At a reading in a small bookstore (yes, they still exist) this weekend in Philadelphia, I heard a woman read a poem about a sunset. That alone is not particularly remarkable as sunsets are fairly commonplace in poems, especially at open readings. What was remarkable was that the reader was blind.
She arrived at the reading late, holding a purse and binder in one hand and a collapsible walking stick in the other, tentatively tapping chair legs and steps until she settled into a seat. She was known by several other people present. When her turn came to present a poem she pulled a few pages of brail script from her folder and read a piece about a sunset she shared with her father when she was a little girl.
Unfortunately I admit I don’t recall much about the juice of the poem, other than it included some very vivid visual descriptions including references to colors and shadows. Rather than listen attentively to the poem, my mind, as it tends to do, went off on its own thinking about the contrast of a blind poet writing about a sunset. I suppose I expected something else from the poem—other senses and other insights—and I admit those may be in other of this woman’s poems, but I don’t know her well enough to guess.
Homer is said to have been blind. Milton composed Paradise Lost after he lost his sight to glaucoma. There are others of course. But I was thinking at the time, what would my writing be like if I lost my sight? How would say, Richard Hugo or Seamus Heaney be different without eyes? Often I find myself looking out the window by my desk as I write. I use that window as a crowbar when I’m stuck—I’ll hunt for an image in the trees, some shade of the shadows to nudge into the poem on my screen. Would lack of sight affect that?
On His Blindness
by John Milton
WHEN I consider how my light is spent
Ere half my days, in this dark world and wide,
And that one talent which is death to hide
Lodged with me useless, though my soul more bent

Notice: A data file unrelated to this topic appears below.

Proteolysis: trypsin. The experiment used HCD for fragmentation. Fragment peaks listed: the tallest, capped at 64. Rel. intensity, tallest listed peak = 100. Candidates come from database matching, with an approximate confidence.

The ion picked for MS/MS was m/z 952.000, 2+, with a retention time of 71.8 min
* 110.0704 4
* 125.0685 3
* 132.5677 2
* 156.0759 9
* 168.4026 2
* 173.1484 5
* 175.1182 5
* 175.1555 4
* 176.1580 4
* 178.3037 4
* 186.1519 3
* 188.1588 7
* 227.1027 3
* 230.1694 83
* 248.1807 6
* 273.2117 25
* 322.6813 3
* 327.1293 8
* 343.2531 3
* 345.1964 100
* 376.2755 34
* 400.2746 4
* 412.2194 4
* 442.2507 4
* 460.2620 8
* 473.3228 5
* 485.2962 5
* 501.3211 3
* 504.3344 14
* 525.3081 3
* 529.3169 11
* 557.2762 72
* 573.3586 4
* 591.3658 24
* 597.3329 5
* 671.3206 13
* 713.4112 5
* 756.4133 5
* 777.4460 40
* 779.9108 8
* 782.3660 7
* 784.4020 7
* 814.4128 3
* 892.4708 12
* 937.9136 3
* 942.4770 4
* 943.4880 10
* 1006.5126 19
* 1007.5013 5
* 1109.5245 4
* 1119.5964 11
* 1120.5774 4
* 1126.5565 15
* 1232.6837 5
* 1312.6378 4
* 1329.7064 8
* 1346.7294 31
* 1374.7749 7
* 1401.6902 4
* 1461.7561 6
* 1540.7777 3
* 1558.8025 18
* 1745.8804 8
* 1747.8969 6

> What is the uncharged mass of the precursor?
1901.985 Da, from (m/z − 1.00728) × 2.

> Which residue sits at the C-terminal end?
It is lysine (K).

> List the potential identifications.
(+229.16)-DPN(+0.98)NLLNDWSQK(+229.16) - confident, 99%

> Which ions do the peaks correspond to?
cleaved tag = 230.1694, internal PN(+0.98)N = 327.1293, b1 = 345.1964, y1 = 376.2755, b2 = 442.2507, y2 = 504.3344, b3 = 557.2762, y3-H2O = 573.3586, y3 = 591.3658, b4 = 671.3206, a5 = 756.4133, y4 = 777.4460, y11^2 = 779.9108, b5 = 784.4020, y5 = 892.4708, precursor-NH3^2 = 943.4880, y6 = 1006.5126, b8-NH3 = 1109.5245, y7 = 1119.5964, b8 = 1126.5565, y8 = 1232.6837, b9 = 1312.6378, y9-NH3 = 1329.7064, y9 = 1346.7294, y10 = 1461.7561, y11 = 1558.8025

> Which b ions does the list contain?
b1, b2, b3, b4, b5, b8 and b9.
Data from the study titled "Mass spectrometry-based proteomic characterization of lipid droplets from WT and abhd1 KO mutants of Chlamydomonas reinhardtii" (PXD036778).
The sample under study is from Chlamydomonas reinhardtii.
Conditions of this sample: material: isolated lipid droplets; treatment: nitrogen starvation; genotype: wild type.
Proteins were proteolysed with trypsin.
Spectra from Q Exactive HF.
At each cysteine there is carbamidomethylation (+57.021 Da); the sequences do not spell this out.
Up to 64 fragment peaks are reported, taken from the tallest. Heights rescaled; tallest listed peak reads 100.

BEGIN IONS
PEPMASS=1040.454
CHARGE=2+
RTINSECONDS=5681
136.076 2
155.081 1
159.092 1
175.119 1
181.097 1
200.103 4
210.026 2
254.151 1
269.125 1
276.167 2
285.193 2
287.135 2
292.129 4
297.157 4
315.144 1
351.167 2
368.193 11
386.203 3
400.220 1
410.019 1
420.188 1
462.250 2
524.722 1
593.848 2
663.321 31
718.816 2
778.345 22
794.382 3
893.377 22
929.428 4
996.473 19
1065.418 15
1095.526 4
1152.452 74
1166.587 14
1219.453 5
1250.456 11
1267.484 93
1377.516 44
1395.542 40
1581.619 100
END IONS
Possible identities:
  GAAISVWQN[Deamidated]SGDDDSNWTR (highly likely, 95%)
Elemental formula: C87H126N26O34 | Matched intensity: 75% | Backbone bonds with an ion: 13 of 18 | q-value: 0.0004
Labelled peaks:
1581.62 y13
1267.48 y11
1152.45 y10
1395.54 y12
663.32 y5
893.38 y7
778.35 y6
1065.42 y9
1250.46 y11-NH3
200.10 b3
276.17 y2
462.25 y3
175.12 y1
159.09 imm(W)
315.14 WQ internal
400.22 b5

To serve therewith my Maker, and present
My true account, lest He returning chide,—
Doth God exact day-labour, light denied?
I fondly ask:—But Patience, to prevent
That murmur, soon replies: God doth not need
Either man’s work, or His own gifts, who best
Bear His mild yoke, they serve Him best. His state
Is kingly; thousands at His bidding speed
And post o’er land and ocean without rest:—
They also serve who only stand and wait.
Is it wrong of me to have expected other senses, rather than visual ones, in the blind poet’s reading on Friday night or if not wrong then just a matter of surprise? I know these questions come to me mostly because I rely on visual images more than most anything in my own work, and subsequently that’s what I’m frequently drawn to in others. But, of course, that’s not all there is and is probably a bit self-limiting on my part.
So here was this woman, recalling a memory of something she can no longer experience first hand. She was using the memory as a way to relate something about her father. I heard that, but I also heard something else, I just wish I had a good name for it.
This also brings me to another poet who has lost another significant sense. Jack Gilbert, author of The Great Fires and a Yale Younger Poet award winner in 1962 has lost his sense of time. Now in his 80s and residing in a nursing home, he is apparently suffering from Alzheimer’s disease. Gilbert has lot his greatest sense, himself. An interviewer earlier this spring noted that speaking to Gilbert was like speaking to someone in a coma in that he seemed dislocated from the present. Learning that made me quite sad, as I’ve loved much of Gilbert’s poetry, in particular for its sense of attachment, its connection to places and personal rituals and passion for understanding.
Here are a few lines from his most recent, and I’m sure his last, book, Refusing Heaven (2005):
“If the locomotive of the Lord runs us down,
we should give thanks that the end had magnitude.
We must admit there will be music despite everything.”